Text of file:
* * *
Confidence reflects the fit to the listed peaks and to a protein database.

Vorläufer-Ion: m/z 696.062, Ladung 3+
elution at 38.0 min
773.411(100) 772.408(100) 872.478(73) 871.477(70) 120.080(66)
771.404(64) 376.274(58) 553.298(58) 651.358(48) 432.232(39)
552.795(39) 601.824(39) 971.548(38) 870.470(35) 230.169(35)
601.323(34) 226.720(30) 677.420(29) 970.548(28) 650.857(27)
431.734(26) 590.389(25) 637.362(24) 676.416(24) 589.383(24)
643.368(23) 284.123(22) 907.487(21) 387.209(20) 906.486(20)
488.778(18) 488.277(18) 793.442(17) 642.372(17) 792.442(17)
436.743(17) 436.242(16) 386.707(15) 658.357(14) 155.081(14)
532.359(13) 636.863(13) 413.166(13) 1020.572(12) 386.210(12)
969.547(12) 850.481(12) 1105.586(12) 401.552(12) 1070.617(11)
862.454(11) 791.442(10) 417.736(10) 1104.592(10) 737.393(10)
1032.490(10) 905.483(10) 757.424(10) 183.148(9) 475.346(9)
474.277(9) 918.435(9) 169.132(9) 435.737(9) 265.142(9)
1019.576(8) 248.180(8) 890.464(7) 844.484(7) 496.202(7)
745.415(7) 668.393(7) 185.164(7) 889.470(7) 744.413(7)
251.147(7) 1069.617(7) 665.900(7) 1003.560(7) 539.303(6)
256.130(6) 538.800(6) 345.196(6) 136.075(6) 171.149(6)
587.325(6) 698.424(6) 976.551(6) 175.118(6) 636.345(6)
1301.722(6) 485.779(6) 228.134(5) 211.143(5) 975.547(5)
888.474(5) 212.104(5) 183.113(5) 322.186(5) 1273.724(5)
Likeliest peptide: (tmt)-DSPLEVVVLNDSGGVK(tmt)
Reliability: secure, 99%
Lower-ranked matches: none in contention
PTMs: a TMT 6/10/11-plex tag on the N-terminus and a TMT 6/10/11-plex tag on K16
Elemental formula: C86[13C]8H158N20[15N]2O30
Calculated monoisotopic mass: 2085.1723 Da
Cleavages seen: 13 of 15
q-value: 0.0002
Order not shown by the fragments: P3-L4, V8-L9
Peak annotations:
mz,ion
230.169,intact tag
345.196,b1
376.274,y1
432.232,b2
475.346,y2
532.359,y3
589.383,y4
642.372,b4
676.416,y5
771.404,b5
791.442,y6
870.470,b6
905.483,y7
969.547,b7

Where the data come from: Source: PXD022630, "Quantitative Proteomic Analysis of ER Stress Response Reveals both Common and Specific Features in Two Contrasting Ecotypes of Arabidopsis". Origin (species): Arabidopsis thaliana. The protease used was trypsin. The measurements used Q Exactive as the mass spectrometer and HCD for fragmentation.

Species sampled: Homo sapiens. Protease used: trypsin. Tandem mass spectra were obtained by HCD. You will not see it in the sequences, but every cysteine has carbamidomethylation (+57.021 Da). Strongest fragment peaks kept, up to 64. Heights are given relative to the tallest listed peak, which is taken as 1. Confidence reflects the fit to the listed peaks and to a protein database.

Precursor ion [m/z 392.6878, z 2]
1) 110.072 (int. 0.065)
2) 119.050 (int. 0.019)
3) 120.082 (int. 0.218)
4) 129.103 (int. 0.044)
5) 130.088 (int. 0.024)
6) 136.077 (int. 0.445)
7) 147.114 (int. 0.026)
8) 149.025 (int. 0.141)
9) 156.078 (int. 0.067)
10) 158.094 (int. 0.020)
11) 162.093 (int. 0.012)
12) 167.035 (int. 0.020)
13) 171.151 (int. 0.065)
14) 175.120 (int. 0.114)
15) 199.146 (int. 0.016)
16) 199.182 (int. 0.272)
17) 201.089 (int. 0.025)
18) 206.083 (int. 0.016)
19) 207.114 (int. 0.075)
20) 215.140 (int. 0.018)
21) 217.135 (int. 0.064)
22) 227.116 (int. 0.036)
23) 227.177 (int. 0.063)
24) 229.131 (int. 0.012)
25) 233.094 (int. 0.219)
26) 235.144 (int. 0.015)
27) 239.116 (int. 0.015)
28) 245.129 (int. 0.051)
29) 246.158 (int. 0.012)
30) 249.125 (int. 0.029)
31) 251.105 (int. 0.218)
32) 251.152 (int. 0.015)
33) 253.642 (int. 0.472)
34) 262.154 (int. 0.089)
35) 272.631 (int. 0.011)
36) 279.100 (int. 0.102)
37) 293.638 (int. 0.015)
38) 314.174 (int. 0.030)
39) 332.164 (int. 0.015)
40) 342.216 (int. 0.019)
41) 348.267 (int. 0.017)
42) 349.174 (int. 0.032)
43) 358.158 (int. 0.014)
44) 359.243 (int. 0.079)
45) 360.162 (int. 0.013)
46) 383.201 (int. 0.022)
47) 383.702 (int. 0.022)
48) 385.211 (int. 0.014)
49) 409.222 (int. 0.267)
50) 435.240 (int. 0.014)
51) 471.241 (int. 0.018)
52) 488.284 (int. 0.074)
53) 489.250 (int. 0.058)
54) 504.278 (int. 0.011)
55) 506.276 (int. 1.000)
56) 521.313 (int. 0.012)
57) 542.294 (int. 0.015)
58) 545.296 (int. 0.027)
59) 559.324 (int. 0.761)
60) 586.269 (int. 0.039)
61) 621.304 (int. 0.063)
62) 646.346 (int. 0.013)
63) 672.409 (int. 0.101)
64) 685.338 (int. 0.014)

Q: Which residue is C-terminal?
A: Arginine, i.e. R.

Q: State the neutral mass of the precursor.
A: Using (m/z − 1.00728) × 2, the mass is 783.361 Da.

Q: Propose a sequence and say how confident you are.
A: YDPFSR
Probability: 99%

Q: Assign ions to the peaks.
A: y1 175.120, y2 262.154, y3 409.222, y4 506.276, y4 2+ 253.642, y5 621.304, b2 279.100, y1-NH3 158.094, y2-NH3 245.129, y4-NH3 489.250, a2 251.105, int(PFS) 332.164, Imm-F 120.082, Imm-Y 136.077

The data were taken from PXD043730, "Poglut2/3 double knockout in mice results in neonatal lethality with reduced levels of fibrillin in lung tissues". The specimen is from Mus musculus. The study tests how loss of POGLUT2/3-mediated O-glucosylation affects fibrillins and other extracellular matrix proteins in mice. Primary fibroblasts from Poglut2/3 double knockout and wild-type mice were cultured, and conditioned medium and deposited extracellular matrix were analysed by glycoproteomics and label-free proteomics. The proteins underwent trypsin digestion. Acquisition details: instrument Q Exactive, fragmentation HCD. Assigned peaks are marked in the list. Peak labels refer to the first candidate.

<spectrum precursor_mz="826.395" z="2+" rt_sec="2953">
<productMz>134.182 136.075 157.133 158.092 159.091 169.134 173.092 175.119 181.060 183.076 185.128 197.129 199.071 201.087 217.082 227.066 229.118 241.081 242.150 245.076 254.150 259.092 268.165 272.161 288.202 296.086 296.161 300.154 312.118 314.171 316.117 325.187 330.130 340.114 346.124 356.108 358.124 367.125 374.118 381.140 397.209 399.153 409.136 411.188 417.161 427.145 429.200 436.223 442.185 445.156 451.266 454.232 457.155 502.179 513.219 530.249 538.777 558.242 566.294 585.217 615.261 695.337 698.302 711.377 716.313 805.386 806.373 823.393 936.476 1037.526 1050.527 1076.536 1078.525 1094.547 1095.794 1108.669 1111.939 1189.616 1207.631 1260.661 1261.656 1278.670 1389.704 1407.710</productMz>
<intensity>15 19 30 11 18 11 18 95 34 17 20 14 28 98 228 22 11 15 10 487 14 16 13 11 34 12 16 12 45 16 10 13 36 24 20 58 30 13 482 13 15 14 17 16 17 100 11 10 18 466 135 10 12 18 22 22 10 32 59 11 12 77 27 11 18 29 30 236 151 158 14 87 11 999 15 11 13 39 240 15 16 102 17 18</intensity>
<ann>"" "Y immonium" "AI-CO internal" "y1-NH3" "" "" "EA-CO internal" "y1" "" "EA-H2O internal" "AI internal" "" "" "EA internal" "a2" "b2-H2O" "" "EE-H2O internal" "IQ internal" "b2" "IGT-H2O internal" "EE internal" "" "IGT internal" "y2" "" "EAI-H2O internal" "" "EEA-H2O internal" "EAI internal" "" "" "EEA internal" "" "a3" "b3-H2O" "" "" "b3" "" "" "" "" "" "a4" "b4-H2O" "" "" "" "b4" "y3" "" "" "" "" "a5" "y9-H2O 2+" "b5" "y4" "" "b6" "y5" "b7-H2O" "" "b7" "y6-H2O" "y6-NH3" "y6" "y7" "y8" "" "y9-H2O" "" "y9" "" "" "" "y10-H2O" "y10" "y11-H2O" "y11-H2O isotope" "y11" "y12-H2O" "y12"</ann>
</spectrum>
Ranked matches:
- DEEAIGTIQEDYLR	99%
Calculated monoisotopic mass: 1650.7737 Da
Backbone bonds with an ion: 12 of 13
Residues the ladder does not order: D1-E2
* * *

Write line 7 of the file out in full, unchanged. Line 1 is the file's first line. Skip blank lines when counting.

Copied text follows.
601.323(34) 226.720(30) 677.420(29) 970.548(28) 650.857(27)